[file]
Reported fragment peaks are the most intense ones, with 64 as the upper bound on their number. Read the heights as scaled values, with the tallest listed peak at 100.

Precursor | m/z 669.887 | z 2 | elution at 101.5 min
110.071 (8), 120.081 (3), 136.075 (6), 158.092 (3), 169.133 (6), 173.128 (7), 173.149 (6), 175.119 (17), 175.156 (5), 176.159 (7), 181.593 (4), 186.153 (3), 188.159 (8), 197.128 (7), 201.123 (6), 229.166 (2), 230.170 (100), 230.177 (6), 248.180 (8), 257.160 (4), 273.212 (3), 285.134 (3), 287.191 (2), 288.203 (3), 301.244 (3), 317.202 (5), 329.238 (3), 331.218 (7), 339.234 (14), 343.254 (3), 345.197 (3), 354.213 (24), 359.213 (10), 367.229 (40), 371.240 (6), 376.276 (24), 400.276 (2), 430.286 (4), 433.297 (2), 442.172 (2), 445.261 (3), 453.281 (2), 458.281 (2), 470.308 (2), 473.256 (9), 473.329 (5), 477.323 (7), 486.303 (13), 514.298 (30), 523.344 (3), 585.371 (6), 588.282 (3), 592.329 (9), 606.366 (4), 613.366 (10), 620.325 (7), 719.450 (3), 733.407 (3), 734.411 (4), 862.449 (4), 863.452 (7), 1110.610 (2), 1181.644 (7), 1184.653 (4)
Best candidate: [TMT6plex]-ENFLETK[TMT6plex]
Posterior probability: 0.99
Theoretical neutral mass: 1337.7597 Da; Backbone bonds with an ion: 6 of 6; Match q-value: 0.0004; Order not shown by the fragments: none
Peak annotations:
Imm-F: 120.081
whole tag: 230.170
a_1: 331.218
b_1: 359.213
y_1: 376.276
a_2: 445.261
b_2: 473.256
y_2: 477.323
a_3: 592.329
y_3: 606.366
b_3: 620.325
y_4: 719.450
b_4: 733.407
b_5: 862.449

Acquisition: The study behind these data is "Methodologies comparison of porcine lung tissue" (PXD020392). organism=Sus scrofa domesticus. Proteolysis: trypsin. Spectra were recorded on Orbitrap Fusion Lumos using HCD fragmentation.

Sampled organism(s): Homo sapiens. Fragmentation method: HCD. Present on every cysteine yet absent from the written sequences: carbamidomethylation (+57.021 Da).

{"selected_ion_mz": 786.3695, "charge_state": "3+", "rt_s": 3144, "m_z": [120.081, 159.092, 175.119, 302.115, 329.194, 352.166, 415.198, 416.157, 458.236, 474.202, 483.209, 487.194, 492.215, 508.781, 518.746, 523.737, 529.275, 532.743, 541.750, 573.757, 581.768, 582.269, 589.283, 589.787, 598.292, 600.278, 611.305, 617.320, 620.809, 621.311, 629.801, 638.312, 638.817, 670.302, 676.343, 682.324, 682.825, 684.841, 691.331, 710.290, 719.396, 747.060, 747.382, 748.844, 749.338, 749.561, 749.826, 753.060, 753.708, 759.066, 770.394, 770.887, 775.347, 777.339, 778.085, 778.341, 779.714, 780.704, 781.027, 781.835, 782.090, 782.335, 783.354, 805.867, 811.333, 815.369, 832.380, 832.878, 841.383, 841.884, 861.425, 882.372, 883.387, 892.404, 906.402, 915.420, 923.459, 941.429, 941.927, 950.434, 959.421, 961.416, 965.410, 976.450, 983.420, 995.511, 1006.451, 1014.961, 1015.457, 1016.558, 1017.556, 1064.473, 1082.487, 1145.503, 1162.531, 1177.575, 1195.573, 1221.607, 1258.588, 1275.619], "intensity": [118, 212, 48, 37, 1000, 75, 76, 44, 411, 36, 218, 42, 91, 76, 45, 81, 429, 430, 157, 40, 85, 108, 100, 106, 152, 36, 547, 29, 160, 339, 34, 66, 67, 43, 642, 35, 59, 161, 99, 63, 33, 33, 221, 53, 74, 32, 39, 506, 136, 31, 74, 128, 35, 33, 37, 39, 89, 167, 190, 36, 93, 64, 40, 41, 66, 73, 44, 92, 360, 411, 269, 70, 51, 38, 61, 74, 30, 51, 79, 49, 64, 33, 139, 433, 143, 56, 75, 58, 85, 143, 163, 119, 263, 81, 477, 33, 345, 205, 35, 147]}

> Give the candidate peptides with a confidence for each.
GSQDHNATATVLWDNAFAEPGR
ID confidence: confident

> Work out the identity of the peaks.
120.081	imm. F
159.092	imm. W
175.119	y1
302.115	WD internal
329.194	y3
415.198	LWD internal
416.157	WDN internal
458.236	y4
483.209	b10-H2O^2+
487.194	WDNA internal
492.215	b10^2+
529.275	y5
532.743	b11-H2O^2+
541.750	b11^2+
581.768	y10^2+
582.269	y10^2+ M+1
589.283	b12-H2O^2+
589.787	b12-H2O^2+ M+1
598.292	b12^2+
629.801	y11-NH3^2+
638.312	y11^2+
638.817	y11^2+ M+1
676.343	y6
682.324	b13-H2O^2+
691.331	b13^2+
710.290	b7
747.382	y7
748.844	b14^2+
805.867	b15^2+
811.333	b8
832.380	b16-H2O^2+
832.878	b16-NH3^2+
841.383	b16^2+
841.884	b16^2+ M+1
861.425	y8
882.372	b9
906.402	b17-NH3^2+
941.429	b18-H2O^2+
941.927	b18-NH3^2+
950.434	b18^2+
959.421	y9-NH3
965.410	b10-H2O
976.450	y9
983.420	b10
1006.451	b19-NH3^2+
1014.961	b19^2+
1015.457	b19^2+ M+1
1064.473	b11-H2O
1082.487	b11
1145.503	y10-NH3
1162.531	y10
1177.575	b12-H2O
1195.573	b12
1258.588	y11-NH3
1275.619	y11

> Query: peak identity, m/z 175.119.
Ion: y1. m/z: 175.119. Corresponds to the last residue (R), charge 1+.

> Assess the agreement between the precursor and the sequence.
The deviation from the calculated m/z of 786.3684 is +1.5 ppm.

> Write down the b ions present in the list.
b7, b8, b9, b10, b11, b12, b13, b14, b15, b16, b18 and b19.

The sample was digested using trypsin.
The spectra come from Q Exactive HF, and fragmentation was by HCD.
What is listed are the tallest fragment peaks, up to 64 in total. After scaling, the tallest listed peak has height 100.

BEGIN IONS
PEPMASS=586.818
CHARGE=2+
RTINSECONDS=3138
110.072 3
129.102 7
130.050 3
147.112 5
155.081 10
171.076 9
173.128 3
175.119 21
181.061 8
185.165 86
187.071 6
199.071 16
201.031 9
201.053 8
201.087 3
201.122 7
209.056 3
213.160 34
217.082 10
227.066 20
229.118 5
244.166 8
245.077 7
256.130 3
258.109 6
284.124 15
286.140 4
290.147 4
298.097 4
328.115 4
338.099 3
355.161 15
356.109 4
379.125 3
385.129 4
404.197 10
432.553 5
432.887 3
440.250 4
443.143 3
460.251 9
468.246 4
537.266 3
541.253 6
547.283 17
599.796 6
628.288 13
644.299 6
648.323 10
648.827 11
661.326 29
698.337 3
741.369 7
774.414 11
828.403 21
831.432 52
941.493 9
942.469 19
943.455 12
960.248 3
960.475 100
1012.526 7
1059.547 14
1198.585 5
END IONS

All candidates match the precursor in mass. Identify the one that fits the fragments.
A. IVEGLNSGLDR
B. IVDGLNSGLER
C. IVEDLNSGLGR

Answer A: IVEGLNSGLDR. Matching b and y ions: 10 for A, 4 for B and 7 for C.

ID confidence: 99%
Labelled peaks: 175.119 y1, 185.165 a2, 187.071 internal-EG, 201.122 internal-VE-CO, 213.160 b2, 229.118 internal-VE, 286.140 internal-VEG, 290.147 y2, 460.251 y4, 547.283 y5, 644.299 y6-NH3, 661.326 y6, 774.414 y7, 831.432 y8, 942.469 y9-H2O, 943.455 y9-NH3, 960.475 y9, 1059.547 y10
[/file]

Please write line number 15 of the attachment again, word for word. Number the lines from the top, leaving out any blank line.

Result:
y_2: 477.323